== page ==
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Stock Option Pricing: Sloppiness or Crime?

Posted on Tuesday, Jan 9th 2007

What is clear is that shareholders pay the price.

by Dominique Trempont, Guest Author

Hundreds of public companies that have reported “improper dating” of thousands of stock option grants over the last decade. Dozens of high visibility CEOs, CFOs and general counsels have either resigned or been fired as a result.

The temptation is to jump to conclusions and assume that these companies willingly committed fraud by picking favorable grant dates for the board of directors, for management and for employees, costing shareholders millions. I am on the board of two public companies and my observation is that, in the vast majority of the cases, the issue is not criminal fraud in nature but rather sloppy documentation and lack of clear rules.

Stock options are granted to recruit employees, retain them and reward their performance. Stock options are a critical equity building incentive in a world where people are asked to excel, work very hard and build a retirement “cushion” that is not provided for by their company or the government.

In the past, these grants did not generate an accounting charge because they were purely equity based and no cash outlay was involved.

I used to recruit executives and grant them stock options; these grants would be authorized by the board of directors and the “strike price” would be defined on the day of the board approval. I worked with my executive team to grant stock options to employees, and then present a consolidated total to the board for approval. The strike price was made official on the day of the board approval.

The rules were fairly loose and subjective at the time: for example, if there was minor unfairness that needed to be corrected in the option grant between two employees of similar contribution and performance, CEOs would typically authorize these minor changes, without going back to the board. It was also common practice to “fish” for a day with a favorable stock price to lock in the strike price. The philosophy was: it does not hurt anyone (including shareholders) and it provides the incentive to employees in an economical way. No more.

A couple of years ago, after the Enron debacle, the SEC demanded that stock options become a part of compensation and of the cost of doing business: a charge was to be recorded in the financial statements. In particular, the SEC wanted to ensure that CEOs could not grant stock options at a lower price than the market price, without immediately triggering an accounting charge for the difference between the stock price on the day of the grant and the strike price.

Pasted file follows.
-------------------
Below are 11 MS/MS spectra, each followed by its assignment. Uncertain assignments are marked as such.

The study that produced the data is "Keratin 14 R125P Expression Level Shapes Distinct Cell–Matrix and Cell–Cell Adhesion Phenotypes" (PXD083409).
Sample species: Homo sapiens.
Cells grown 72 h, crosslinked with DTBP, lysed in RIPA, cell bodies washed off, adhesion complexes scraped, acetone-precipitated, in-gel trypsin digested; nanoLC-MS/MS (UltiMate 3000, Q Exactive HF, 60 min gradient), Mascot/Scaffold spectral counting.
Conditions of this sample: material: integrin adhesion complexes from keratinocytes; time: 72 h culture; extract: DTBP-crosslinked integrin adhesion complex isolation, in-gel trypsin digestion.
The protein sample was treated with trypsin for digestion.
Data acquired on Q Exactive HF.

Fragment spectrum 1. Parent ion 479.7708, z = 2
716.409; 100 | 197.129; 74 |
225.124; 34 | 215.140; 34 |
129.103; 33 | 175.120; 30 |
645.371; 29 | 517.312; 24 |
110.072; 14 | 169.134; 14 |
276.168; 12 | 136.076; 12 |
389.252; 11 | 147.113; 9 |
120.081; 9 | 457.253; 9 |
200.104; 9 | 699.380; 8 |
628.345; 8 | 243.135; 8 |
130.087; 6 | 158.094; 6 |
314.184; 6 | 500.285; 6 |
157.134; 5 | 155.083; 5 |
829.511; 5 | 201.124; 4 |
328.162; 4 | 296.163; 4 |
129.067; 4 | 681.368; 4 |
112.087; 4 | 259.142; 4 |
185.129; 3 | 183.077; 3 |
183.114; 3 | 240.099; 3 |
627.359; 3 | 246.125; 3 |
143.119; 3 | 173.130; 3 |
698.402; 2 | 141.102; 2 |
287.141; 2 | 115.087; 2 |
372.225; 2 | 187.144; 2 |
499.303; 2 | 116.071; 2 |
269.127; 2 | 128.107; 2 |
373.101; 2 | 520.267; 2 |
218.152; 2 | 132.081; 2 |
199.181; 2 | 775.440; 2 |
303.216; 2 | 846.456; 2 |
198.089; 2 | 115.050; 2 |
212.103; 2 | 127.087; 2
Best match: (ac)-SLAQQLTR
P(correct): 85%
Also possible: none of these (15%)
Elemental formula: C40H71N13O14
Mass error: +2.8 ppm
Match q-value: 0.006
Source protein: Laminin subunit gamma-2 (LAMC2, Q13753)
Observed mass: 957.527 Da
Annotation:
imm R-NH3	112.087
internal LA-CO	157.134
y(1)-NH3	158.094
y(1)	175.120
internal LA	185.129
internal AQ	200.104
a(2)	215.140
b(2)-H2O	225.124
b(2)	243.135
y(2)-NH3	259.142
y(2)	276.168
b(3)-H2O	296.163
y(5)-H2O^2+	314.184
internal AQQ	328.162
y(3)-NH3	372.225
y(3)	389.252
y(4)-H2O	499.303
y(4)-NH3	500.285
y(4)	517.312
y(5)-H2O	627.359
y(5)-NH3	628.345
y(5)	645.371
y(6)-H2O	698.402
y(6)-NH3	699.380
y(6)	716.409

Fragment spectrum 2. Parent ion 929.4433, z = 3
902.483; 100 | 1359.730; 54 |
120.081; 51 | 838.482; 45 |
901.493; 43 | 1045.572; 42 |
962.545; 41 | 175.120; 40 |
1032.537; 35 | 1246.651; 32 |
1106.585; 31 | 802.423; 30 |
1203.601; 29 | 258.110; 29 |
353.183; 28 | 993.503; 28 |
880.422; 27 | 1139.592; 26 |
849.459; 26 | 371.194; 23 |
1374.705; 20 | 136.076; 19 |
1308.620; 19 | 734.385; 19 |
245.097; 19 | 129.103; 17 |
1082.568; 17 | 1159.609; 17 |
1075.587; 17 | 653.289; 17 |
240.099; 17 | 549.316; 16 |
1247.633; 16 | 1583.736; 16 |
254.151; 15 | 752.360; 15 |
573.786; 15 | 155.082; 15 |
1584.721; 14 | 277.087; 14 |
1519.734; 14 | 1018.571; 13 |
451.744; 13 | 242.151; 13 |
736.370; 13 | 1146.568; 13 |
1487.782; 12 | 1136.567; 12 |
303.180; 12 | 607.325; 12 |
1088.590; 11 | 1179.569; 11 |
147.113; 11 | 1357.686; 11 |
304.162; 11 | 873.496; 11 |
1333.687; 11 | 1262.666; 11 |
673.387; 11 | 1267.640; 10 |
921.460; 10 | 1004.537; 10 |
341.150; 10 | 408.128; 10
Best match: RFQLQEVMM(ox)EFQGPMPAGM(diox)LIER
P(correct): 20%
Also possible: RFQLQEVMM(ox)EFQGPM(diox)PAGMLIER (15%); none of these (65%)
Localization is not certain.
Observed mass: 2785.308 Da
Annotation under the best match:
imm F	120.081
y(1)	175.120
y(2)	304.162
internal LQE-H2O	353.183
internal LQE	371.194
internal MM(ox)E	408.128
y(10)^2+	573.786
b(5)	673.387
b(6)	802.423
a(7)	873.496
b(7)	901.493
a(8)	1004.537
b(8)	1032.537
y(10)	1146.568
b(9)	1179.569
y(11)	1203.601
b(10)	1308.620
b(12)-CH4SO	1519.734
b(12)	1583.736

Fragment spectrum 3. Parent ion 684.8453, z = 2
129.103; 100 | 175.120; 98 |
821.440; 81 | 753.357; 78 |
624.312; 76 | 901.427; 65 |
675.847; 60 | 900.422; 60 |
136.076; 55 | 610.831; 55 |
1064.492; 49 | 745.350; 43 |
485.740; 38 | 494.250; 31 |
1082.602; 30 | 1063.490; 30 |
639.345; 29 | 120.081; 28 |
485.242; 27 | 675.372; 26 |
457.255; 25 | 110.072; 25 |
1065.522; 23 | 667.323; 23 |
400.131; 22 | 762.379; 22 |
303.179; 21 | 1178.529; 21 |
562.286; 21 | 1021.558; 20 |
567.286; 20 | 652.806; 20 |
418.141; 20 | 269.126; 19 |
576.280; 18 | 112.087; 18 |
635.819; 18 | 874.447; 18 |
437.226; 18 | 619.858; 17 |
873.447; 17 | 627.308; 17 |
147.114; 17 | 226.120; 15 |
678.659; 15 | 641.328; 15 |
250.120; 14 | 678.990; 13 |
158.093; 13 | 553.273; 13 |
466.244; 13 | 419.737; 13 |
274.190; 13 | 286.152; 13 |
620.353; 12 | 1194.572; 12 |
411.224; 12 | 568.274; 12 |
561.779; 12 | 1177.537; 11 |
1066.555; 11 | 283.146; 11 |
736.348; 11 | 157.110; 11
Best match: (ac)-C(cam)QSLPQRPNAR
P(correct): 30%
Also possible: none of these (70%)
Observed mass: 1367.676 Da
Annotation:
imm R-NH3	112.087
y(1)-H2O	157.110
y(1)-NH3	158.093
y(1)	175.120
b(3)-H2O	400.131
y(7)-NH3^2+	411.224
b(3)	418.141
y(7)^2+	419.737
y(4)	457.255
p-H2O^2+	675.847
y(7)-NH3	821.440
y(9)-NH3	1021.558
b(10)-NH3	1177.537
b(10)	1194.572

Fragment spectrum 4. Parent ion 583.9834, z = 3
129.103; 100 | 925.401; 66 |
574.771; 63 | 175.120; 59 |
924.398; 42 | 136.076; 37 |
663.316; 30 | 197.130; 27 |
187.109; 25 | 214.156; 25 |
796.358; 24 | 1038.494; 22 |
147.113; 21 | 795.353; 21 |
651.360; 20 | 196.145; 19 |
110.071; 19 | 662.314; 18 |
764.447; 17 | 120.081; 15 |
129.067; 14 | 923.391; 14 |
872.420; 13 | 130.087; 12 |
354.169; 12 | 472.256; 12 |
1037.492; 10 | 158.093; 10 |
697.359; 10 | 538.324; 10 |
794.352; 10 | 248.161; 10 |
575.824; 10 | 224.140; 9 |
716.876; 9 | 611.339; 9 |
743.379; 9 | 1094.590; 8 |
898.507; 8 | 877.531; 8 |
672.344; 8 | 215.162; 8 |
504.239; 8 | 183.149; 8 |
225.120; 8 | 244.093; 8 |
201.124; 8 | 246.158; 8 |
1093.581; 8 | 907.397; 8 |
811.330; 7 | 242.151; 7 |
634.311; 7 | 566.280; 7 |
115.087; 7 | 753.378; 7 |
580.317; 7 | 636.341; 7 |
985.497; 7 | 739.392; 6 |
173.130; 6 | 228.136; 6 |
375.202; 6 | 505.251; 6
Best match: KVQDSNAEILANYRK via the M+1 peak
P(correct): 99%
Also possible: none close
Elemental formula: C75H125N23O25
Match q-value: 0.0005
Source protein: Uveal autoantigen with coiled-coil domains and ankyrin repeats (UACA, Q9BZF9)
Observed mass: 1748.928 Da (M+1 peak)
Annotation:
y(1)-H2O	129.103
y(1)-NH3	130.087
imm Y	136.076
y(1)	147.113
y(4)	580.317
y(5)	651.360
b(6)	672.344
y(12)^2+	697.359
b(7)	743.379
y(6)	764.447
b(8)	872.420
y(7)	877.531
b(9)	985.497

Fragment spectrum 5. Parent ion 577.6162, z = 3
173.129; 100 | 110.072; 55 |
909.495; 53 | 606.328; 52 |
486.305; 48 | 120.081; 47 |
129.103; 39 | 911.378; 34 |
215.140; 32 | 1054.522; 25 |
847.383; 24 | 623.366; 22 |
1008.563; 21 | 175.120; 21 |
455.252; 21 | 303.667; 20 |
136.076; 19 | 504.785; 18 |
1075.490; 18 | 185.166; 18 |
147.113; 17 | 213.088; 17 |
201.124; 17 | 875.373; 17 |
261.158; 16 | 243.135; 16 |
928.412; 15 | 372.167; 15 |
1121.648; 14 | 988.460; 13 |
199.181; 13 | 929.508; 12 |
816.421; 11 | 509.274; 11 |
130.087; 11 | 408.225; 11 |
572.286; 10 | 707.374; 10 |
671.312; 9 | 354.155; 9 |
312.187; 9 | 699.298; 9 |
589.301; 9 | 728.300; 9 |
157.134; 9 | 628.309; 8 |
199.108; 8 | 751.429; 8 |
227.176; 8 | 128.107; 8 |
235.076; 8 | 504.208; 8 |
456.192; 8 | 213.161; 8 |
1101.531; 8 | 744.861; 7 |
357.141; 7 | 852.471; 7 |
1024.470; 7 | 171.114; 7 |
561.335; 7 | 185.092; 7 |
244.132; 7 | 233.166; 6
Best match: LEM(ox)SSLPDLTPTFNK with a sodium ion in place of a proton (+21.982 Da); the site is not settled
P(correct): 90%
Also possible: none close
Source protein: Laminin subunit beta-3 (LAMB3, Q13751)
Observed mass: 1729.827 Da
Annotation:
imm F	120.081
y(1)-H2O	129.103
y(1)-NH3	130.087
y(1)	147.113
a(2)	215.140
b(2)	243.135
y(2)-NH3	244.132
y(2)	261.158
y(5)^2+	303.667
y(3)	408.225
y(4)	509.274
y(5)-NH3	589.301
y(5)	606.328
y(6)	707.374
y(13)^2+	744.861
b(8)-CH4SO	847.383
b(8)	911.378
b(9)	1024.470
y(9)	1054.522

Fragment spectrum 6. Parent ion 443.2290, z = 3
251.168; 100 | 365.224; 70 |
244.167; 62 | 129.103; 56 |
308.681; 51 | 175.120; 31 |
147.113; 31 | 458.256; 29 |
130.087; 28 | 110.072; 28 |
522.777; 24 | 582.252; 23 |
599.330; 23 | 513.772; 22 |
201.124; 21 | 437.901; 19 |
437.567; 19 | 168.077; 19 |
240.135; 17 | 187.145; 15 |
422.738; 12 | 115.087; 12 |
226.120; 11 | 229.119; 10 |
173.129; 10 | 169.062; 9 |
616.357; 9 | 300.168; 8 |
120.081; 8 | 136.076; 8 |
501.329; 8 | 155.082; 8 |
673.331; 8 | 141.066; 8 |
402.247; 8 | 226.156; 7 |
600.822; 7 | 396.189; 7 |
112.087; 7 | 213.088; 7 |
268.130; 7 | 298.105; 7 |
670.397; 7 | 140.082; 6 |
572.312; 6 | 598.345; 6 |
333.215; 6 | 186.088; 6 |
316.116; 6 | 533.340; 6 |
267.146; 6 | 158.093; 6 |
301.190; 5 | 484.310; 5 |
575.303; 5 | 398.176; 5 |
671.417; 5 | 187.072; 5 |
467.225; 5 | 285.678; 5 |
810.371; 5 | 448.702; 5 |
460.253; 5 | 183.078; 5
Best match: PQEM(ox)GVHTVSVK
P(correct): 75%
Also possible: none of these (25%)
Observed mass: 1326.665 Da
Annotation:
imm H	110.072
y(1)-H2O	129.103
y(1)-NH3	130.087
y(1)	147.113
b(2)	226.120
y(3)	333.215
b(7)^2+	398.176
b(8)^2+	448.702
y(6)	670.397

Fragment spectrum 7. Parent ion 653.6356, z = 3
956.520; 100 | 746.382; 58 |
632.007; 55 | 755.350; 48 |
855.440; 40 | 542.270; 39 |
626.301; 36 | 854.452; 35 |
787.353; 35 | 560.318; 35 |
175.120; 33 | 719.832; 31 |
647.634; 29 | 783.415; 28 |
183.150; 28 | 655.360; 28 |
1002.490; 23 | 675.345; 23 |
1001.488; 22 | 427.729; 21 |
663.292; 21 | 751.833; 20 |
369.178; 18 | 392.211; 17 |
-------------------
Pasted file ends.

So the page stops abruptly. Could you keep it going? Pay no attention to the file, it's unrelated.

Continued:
This rule change put an end to the subjective part of this process and changed forever the requirements for formal documentation, date recording etc.

As a result, two things happened. In a few cases (dozens?), some CEOs and senior executives lost their jobs over their greed and questionable compensation manipulations. The vast majority of public companies suddenly found themselves with some weak documentation to support their stock option dates and prices, four, five, six years back. Hundreds of public companies had to stop reporting their financials to the SEC and shareholders, had to stop any acquisition with stock, had to stop granting stock options and had to incur massive legal and accounting fees for a period as long as six months.

What is not fair is that this rule change was retroactive. All it did was to enable unscrupulous lawyers to get rich by stimulating lawsuits, supposedly on behalf of shareholders. This retroactive rule change created a windfall for law firms and accounting firms to defend companies, review internal documentation, emails, signed documents, etc.

On the positive side, this rule change provides clear standards and rules, going forward.

On the negative side, who ends up paying for this? Shareholders, the same shareholders that the SEC wanted to protect. The retroactive nature of this rule change is likely to cost billions of dollars to companies and to shareholders. In addition, these new accounting rules continue to drive financial reporting further and further away from the economic reality that shareholders need, to assess business profitability and financial performance. In fact, most Wall Street analysts back out this kind of accounting non-cash charge to evaluate the true profitability of a business. Not every shareholder has equal access to the real numbers as they may not have access to the analysts. Furthermore, forcing companies to account for the cost of stock options is likely to drive companies to grant fewer stock options to fewer employees, which could weaken their performance over time and negatively impact shareholders altogether.

All in all, it is good that the SEC continues to clarify the ground rules on internal controls and financial reporting to shareholders. It is good that the SEC is firm with executives who violated the laws for their own profit.

For many companies, the issue however, is not crime or fraudulent financial reporting. The issue is that based on new rules and looking back with those new-rule lenses, the documentation processes were not tight enough. The punishment seems to be out of whack with the fault for a vast majority of these public companies. What I object to is that these option pricing laws have been enacted retroactively, with a different set of rules and regulations. They are unnecessarily making class-action lawsuit attorneys rich at the expense of shareholders.

I felt that someone should say this, considering the feeding frenzy and the vengeful witch-hunt that I am now witnessing in the press.

Related Articles:
US Scrutinizes Options Grant to Jobs (WSJ)
Inside Jobs (WSJ)
Top Lawyer Known For Her Integrity (Merc)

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